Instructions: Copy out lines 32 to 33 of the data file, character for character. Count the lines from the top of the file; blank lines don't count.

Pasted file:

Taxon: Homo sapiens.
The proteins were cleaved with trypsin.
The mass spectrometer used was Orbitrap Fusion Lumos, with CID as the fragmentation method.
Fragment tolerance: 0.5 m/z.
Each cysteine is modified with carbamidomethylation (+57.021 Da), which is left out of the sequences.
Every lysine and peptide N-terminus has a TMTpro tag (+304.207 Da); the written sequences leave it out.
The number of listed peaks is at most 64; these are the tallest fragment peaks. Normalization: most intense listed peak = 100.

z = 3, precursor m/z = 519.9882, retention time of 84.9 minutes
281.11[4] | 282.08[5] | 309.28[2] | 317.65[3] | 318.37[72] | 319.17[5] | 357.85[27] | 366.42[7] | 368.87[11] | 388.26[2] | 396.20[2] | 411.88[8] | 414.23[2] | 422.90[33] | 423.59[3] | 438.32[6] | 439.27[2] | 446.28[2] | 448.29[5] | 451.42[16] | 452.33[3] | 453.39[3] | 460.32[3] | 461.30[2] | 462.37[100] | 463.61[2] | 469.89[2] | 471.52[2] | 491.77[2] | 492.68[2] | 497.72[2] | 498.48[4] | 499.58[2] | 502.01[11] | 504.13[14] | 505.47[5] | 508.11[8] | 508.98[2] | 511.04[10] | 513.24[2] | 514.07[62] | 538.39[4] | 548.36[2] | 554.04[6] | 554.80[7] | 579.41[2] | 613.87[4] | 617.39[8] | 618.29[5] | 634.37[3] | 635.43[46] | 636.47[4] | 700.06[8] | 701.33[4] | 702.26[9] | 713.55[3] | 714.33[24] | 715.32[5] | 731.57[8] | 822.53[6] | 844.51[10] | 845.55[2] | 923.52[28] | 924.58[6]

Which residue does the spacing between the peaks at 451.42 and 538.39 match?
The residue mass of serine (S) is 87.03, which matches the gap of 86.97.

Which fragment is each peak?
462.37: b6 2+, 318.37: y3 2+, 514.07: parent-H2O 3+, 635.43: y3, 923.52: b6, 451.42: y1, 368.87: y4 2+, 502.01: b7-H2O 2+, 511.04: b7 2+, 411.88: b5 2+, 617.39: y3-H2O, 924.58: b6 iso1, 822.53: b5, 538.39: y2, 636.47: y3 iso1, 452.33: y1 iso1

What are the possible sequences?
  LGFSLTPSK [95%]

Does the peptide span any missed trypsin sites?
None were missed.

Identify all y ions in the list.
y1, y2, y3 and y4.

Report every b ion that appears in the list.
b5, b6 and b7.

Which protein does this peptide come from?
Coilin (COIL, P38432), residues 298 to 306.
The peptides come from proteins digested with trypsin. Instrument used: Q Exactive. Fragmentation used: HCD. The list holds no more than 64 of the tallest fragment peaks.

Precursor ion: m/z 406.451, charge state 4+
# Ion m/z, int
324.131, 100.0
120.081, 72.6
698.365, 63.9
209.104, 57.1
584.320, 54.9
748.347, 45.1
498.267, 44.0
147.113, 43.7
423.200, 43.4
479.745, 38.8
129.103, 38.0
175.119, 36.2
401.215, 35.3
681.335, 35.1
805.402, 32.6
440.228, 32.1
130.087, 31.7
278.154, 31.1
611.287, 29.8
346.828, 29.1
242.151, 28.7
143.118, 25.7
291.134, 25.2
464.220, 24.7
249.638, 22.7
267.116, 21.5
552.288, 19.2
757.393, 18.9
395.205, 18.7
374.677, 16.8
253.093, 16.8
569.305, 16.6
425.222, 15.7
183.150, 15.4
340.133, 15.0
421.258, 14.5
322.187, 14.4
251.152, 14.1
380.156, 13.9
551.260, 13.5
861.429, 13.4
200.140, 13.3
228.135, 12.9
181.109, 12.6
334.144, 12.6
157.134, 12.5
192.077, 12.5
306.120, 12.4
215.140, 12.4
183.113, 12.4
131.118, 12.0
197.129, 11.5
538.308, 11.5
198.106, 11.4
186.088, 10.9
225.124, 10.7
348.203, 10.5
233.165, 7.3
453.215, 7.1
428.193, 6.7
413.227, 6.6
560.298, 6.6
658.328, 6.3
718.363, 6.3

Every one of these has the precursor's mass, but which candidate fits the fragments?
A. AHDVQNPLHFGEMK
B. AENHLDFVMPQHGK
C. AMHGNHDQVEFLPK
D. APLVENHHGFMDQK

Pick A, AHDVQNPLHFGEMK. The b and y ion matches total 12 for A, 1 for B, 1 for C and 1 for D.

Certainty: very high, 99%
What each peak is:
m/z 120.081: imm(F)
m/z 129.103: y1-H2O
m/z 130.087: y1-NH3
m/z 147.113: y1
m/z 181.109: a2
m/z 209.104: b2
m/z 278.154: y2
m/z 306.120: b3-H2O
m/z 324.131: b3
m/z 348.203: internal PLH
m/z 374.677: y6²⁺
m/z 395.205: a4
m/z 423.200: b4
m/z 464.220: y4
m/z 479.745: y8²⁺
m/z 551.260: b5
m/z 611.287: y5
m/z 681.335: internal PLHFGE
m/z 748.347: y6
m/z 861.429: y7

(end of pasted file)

748.347, 45.1
498.267, 44.0